Why Your Company Should Support Coming Out Day

Friday, Oct. 11, was National Coming Out Day in the U.S. This year marks the 31st observance, and while much has changed for the LGBT community in those decades, other things have stayed the same. Coming out is a heavy decision still fraught with fear for many. Openly identifying — or being identified — as LGBT still carries the potential to compromise people’s relationships, careers, or even their safety. 

Celebrating National Coming Out Day is important, not just to recognize and validate experiences, but also to create a community that makes coming out safe for others. In the words of Sharon McGowan, “Every LGBT person who decides to come out and speak their truth makes a powerful decision to reject the shame that others would cast upon them, and in doing so, takes a step in the direction of justice and equality.”

However, the onus to drive change doesn’t, and shouldn’t, rest solely on the actions of individuals, or on members of the LGBT population. As company leaders, how can we do our part of the heavy lifting to create workplaces where everyone feels safe, seen, and accepted? Here are a few reasons why company culture should support employees who are coming out.

It prioritizes team diversity. There are a host of reasons that diversity is beneficial at work, not the least of which is that it correlates with better results. But when it comes to coming out, representation matters — a lot. Humans are social creatures, and being in the presence of others with shared identities or experiences can make a huge difference in our feeling of belonging at work— and the extent to which we are willing or able to be our authentic selves. Look at the makeup of your team, honestly assess its relative diversity or homogeneity, and be intentional about creating groups where people of all backgrounds and lived experiences are surrounded with — and empowered by — others “like them.” 

It replaces norms with options. The act of coming out is courageous and commendable, but it’s also a sign of a heteronormative society. Because heterosexuality and male/female gender identification are considered to be the “normal” states, people who identify otherwise have to reveal themselves to be “different” through coming out.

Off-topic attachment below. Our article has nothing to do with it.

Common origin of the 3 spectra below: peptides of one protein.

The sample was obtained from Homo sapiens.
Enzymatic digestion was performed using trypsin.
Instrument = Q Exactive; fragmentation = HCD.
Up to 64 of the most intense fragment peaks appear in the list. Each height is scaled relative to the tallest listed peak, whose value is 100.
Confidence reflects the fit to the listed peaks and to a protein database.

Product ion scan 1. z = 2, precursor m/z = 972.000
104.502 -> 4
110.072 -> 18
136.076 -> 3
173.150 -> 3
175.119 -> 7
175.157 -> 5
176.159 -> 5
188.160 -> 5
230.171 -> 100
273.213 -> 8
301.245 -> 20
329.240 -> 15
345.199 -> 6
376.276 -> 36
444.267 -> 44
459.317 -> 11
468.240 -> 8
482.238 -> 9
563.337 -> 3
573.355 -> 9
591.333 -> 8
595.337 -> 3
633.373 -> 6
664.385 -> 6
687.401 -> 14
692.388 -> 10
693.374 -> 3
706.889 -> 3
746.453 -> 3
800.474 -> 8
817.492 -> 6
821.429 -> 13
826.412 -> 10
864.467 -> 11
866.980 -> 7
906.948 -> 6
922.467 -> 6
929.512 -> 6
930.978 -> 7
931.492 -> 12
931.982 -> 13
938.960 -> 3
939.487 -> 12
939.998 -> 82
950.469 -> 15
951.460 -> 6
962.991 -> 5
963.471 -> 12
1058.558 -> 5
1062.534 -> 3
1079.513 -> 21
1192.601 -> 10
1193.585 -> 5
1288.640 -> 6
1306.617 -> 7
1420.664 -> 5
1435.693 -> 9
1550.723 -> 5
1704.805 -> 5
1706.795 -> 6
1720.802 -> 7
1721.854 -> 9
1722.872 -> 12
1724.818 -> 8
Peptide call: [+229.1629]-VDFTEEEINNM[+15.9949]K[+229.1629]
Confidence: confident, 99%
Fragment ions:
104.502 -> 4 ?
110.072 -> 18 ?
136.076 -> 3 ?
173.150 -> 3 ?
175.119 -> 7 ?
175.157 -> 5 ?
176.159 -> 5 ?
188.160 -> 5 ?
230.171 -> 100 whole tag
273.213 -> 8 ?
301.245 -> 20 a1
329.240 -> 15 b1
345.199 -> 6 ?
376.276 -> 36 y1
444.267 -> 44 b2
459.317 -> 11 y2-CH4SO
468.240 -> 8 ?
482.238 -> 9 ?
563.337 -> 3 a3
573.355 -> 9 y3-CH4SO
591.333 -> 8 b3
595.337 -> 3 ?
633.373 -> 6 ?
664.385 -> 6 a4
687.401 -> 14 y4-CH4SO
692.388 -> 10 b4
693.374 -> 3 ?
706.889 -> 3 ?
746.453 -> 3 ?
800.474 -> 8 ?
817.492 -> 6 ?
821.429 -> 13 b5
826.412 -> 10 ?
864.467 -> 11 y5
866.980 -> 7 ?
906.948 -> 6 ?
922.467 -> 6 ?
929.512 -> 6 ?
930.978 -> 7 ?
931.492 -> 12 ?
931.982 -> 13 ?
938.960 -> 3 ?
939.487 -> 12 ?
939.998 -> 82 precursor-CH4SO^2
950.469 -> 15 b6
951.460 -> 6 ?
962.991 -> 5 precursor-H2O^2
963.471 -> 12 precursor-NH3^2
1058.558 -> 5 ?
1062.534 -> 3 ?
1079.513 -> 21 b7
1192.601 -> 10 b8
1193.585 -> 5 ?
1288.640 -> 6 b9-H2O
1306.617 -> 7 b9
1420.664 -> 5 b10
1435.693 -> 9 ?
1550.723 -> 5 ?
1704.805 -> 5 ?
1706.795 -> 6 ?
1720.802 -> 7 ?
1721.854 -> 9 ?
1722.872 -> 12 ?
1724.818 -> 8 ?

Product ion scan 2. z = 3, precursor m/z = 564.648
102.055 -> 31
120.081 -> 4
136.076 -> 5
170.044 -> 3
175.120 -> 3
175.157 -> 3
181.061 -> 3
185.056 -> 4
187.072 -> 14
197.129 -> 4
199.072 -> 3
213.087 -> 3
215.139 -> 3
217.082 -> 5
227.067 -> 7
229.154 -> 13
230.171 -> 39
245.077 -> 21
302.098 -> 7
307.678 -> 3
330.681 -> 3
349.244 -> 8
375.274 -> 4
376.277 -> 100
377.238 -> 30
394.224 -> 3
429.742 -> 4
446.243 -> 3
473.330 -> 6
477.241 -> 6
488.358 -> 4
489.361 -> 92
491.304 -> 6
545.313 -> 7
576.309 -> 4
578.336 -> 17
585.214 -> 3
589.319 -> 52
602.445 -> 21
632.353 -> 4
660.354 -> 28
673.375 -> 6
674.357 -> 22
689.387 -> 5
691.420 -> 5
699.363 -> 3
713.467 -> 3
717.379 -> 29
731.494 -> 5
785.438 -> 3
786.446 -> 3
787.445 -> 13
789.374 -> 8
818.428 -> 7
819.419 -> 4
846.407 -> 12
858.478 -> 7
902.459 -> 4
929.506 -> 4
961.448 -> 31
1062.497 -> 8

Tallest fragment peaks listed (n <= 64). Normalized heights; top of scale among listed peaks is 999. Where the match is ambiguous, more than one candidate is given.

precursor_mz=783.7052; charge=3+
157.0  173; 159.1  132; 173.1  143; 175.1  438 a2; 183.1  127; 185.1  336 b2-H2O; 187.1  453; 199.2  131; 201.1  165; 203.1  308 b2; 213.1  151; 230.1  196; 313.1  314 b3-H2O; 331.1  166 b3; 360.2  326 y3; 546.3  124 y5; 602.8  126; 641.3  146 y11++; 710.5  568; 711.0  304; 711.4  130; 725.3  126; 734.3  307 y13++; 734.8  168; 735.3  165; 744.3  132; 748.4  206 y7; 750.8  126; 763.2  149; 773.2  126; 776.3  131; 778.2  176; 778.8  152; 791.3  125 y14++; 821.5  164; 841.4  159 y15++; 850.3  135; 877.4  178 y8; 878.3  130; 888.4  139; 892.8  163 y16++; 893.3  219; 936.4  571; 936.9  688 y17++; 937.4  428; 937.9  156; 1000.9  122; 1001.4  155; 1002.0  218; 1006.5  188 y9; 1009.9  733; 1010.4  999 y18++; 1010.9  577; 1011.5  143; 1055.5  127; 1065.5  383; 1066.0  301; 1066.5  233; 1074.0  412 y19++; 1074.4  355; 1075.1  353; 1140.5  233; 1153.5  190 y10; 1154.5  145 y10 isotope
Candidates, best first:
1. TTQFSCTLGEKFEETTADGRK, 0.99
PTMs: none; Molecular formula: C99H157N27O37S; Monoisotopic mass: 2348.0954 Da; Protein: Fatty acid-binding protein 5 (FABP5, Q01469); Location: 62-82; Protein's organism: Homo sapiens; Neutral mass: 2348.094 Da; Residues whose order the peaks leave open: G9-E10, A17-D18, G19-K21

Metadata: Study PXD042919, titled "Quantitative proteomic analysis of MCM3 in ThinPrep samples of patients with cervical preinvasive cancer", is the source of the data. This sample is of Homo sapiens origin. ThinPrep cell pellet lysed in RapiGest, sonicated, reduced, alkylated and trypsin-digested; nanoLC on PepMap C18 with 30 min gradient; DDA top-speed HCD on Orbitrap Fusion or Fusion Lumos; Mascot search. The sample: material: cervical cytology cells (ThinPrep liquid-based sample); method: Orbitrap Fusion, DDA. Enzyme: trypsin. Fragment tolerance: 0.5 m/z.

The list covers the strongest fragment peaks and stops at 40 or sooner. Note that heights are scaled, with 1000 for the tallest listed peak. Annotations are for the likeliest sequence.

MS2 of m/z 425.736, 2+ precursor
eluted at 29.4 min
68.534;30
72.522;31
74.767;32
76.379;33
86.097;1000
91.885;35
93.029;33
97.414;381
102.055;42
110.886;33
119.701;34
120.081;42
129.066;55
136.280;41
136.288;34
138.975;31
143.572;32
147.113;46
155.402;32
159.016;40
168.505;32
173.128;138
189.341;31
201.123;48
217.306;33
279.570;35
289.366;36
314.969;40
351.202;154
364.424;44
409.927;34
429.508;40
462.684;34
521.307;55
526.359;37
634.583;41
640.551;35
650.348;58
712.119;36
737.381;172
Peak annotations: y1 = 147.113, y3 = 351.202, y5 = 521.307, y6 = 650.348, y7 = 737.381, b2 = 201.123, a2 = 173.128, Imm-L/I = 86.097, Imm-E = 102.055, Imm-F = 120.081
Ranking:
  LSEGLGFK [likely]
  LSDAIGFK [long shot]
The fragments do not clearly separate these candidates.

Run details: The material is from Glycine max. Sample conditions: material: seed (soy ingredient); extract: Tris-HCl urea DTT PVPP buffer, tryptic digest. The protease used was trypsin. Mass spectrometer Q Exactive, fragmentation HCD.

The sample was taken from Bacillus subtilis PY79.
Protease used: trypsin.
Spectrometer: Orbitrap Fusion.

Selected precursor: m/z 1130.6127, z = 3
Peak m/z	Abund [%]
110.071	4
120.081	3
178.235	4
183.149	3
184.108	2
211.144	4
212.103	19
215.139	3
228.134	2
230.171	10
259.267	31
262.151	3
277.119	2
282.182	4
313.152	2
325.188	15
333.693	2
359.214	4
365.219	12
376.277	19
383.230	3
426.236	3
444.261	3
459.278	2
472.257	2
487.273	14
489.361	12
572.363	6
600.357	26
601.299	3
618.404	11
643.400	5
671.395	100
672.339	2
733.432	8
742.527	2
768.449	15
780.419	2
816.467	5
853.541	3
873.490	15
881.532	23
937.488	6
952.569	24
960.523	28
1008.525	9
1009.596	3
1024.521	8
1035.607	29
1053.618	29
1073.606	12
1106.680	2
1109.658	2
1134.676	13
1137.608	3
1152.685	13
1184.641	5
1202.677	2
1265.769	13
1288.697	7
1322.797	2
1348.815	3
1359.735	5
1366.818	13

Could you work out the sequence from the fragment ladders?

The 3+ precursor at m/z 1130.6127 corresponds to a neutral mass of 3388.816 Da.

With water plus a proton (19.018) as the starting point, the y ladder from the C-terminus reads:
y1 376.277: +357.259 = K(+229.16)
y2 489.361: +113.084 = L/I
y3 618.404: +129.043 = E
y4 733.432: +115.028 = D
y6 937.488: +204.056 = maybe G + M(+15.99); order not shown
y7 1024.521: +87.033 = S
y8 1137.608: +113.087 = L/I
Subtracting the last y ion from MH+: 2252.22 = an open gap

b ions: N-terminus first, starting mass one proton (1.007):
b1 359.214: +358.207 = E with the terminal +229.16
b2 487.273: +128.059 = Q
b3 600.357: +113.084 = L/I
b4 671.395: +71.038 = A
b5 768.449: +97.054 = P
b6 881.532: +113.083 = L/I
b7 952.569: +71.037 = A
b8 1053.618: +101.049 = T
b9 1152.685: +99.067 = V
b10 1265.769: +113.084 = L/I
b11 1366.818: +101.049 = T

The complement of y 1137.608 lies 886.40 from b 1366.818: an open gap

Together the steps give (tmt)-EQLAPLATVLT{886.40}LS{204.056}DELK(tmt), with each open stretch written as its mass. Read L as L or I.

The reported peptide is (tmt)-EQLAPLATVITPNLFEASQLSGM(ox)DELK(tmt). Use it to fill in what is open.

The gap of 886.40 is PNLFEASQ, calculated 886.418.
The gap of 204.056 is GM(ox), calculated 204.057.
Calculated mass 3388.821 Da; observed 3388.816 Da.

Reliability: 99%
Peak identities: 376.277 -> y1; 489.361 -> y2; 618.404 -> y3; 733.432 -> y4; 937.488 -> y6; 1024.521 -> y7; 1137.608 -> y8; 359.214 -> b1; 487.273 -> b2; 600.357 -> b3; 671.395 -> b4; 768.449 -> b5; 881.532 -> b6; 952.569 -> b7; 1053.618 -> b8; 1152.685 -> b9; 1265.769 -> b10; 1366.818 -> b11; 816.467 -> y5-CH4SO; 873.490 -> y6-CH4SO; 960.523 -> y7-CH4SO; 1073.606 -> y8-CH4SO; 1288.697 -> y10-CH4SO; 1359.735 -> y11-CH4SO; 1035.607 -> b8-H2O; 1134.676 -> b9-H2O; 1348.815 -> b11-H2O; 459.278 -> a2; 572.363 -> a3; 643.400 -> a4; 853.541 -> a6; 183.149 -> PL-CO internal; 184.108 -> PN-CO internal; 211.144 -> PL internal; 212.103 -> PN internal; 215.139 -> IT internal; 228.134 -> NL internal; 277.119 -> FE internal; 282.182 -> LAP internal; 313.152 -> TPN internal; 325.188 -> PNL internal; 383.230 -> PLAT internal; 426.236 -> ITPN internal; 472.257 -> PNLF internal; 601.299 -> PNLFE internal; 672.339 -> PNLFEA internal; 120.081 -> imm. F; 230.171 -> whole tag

There are countless small, insidious ways workplaces reinforce the fallacy of normal versus different. One way we recently realized we were contributing to the perception of non-binary people as “different” was how our office bathrooms were labeled: public “men’s” and “women’s” rooms, and a single-stall option for those who identified otherwise. We’ve since ditched the gender labels entirely, and replaced them with pictures on the door of what you can find in the bathrooms. Individuals can then choose any option. 

Take time to examine what your culture assumes as “normal” and how that creates a separate, often invalidating, “different.” Then take action to change the system from an unequitable dichotomy to an equitable selection of options that affirms all identities and experiences. 

It makes caring a company value. It’s one thing to ask people to care about their colleagues of their own accord. It’s another to elevate inclusivity to the level of a company value. It might seem like a small difference — after all, company values rely on individuals to live them, right? But by intentionally defining inclusivity as part of a company’s operating system, it becomes much easier to embed it at all points in the employee life cycle, from interviews to performance evaluations. And this deliberateness creates a self-reinforcing system over time, attracting like-minded people excited to live the value, and weeding out those who don’t. 

National Coming Out Day is something to be celebrated — but the best future would be one where there’s no need to “come out” at all. Let’s work together to get there. 

Emma Brudner, director of people operations at Lola.com, wrote this article and originally appeared in the Boston Business Journal.

The views and opinions expressed in this article are those of the author and do not necessarily reflect those of HR&DigitalTrends.